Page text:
I am trying to write a quick abbreviation, as follows:
abbreviation threshold :: "nat ⇒ rat" where "threshold n ≡ of_int (floor ((of_nat n) / 2) + 1)"
However, that already gives me a warning which I don't understand:
Additional type variable(s) in specification of "threshold": 'a, since I have no type variables in that abbreviation?
Then, using that abbreviation...
definition my_def :: "bool" where "my_def ≡ ∀p. 123 > threshold (length p)"
...I get an error:
Operator: threshold :: ??'a itself ⇒ nat ⇒ rat Operand: length p :: nat
And I don't understand where
??'a itself comes from.
The warning tells you that some constants in your abbreviation can have multiple types, so they've been assigned a type variable
If you ctrl+hover over
2, you'll see that their inferred types are
'a => int,
nat => 'a and
Ah, yeah disambiguating with
(of_nat n)::rat helped. Glad the solution was so simple, thank you!
you could also use the name
Ahhhh, TIL you can ctrl-hover!
n div 2, which is floored divison
Oh yeah that simplifies it further, thank you :)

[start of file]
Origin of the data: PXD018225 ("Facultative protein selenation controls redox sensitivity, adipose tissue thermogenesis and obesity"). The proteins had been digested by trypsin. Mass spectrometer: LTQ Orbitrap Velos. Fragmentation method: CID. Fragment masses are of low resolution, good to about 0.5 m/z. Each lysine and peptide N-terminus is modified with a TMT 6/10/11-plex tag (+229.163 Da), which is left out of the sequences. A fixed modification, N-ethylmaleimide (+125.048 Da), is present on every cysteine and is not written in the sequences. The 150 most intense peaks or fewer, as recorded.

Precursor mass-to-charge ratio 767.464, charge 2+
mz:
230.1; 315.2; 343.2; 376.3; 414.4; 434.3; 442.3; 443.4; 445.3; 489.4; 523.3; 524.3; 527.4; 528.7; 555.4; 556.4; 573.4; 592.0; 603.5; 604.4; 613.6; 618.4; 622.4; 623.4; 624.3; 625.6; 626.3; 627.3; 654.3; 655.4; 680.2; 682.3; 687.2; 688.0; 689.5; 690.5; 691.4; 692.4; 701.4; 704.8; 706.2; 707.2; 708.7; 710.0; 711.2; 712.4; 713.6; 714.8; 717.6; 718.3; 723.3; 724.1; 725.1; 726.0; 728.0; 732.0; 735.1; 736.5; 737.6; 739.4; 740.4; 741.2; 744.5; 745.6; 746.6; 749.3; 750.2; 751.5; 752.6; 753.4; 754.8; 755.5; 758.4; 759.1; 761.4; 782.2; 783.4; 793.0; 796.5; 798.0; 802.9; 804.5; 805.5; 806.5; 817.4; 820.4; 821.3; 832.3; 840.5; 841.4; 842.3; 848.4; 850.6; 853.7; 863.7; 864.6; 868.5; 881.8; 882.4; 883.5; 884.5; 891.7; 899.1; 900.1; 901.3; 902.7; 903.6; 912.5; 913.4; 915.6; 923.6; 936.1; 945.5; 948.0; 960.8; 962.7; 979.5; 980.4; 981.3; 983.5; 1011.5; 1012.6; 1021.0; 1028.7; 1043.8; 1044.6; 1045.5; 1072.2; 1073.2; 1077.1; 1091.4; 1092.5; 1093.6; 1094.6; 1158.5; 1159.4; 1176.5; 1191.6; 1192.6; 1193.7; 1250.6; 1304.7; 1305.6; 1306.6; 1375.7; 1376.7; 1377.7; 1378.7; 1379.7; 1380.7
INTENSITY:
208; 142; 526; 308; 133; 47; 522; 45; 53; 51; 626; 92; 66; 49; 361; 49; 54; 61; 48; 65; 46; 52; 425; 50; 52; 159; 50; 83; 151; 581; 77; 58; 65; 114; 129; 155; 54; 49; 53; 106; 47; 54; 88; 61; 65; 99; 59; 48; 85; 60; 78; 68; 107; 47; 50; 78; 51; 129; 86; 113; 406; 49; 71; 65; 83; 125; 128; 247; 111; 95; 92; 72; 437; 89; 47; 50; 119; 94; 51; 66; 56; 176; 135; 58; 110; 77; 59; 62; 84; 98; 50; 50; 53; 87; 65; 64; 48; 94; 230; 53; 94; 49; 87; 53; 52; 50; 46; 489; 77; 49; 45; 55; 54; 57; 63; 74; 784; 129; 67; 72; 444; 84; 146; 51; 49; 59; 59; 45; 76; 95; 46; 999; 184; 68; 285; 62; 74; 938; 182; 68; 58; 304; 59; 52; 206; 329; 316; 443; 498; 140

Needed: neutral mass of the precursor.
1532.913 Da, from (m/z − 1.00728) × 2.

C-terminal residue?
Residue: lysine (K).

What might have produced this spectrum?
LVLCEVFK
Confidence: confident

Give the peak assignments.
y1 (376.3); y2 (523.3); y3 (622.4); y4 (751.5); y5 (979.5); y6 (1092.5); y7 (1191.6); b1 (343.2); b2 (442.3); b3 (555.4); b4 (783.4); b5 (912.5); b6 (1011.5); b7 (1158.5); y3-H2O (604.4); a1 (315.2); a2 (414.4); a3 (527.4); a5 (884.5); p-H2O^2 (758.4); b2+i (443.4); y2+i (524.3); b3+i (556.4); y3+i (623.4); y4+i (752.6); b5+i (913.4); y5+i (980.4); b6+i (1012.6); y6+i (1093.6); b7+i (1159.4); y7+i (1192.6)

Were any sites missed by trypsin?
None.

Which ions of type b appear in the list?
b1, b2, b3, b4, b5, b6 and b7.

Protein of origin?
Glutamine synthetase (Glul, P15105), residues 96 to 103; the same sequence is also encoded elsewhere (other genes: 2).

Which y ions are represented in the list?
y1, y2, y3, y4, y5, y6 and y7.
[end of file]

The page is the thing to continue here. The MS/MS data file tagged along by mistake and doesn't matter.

When you do want to use
floor, there's the syntax
⌊a⌋ (which you can type with
.] and selecting between floor and ceiling in the autocompletion menu)
The reason your
threshold abbreviation got a
'a itself parameter is that the actual value of the abbreviation depends on which type you choose. You can think of
'a itself as a witness that tells you which type to actually use
so, if you actually wanted to parametrize your
threshold by what type is used for intermediate computation, you could invoke it with
threshold TYPE(rat) (length p)
Huh, that is neat actually, but not necessary for what I'm doing.
Yeah you basically almost never want that.
'a itself is a singleton type, just so that you've heard the term. (They are also used in functional programming)
Last updated: Dec 07 2023 at 20:16 UTC